Academy Award Nominated Director and choreographer Rob Marshall brings a beloved Disney classic to the big for a live-action adaption in The Little Mermaid. David Magee, with whom Marshall collaborated previously with 2018's Mary Poppins Returns, pens the screenplay.
A loose adaption of Hans Christian Anderson's same-titled fairy tale, The Little Mermaid follows Ariel (Halle Bailey), the youngest daughter of the kingdom Atlantica's ruler King Triton (Javier Bardem), who is fascinated with the human world, but mermaids are forbidden to explore it. Ariel spends her time in the sea world under the watchful eye of the crab Sebastian (Daveed Diggs). She also finds time to hang out with seabird Scuttle (Awkwafina) and tropical fish Flounder (Jacob Trembley).
One night she saves the human Prince Eric (Jonah Hauer-King) from a shipwreck and drowning. Experiencing love at first sight, Ariel becomes determined to be with him in the world above water. Her actions, however, cause a domino effect that leads to a confrontation with her father and an encounter with the conniving sea witch Ursula (Melissa McCarthy).
Ursula and Ariel strike a bargain: Ariel will be turned into a human for three days in exchange for her voice, which Ursula takes. During this time frame, Ariel must secure a Kiss of True Love from Eric. Should this kiss be successful, she will remain human permanently; otherwise, she will belong to Ursula and return to her original form as a mermaid. However, this deal could ultimately jeopardize her life (and her father's crown).
It's hard to believe that the animated The Little Mermaid turns 34 this year. When the original came out, I was eight years old and living in Lubbock, Texas, with my grandmother, who took me to see it. I remember the film's magic and seeing it many times as a child. The film's success led to an entire media franchise that includes a sequel, prequel, TV, stage show, and even video games. While I never got too deep into the other properties, I was looking forward to the live adaptation since I'm a fan of musicals.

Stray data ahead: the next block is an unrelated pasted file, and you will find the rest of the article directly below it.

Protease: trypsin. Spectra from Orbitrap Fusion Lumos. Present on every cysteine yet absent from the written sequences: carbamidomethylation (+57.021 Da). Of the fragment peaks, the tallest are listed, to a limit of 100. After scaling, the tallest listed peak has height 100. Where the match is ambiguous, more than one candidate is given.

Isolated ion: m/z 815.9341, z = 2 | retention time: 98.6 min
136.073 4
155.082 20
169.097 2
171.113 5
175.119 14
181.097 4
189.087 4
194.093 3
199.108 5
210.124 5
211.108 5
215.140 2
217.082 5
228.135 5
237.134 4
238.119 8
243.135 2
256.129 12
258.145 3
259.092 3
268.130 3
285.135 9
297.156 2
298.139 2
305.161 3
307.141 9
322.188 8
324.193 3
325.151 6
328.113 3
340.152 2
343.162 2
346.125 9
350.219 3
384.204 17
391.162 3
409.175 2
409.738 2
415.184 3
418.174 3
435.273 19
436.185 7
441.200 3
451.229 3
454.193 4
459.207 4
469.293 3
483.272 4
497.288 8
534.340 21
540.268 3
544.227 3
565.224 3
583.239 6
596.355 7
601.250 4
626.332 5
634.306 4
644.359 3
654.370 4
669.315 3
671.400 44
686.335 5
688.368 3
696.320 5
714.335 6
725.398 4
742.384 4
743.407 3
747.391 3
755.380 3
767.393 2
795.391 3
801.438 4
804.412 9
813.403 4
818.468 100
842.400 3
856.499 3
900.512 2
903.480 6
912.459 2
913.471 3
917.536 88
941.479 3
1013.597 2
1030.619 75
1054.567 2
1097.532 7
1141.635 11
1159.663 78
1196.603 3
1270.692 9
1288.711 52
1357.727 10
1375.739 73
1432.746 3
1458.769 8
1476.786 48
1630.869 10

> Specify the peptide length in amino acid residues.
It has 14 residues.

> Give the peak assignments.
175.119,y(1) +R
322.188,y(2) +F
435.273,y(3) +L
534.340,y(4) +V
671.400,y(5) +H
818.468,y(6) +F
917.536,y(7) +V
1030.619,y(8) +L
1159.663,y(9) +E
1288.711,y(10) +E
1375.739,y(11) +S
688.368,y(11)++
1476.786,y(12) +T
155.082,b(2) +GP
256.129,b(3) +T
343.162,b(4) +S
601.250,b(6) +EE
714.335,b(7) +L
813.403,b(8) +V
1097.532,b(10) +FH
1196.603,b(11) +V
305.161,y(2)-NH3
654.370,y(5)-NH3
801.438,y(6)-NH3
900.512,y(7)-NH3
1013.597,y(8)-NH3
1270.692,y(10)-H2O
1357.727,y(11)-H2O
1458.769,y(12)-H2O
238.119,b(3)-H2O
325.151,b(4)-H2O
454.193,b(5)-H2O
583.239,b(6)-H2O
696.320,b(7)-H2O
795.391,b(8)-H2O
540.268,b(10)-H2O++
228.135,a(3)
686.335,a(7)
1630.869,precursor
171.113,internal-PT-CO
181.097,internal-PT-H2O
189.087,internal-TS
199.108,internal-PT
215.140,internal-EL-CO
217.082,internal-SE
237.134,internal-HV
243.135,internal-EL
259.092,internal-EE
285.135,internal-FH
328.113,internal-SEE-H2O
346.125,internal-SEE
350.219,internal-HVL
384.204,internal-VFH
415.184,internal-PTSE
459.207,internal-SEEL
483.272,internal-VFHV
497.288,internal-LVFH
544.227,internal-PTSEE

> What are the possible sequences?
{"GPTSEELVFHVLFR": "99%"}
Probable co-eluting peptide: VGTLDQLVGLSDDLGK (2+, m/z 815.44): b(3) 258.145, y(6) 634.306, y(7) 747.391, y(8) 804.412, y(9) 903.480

For the most part, the creative team behind the live-action adaption of The Little Mermaid keeps the story verbatim to the animated version so the moments you love are still present. One of my favorite minor characters, Chef Louis, is gone from the film which is one of my minor gripes with the film. In addition, the film should be shorter.
However, I'm sure you're reading this review for my thoughts on the acting. With a voice that mesmerizes and physicality ideally suited for the role, it is no wonder Halle Bailey plays Ariel with unparalleled ease and grace. There wasn't a moment in the film where she didn't put a smile on my face. Bailey delivers a breakout role, and I look forward to watching her career develop.
Her presence in the movie is met by Melissa McCarthy's dazzling turn as the villainous Sea Witch, Ursula. A two-time Oscar nominee known for her range with an uncanny ability to move between comedy and tragedy alike lends her talent to bring this calculating character to life. McCarthy pulled me in so much that I wouldn't mind a prequel focusing on Ursula. Daveed Diggs, Awkwafina, and Jacob Trembly all give solid voice work and have good moments in the film.
There are a few changes to Prince Eric, and when the film was announced, I thought they would cast Harry Styles. However, Jonah Hauer-King's portrayal of Eric works with the arc they take the character. Finally, Oscar winner Javier Bardem has a regal underutilized take on King Triton.
Minor flaws withstanding, the live-action adaption of The Little Mermaid is a winner. Audiences fell in love with the character in 1989, and this tale brings it to life again with revised magic and music. This romantic adventure will still give viewers a completely fresh experience.
Final Grade: B+
The Little Mermaid opens in theaters this Thursday, May 25th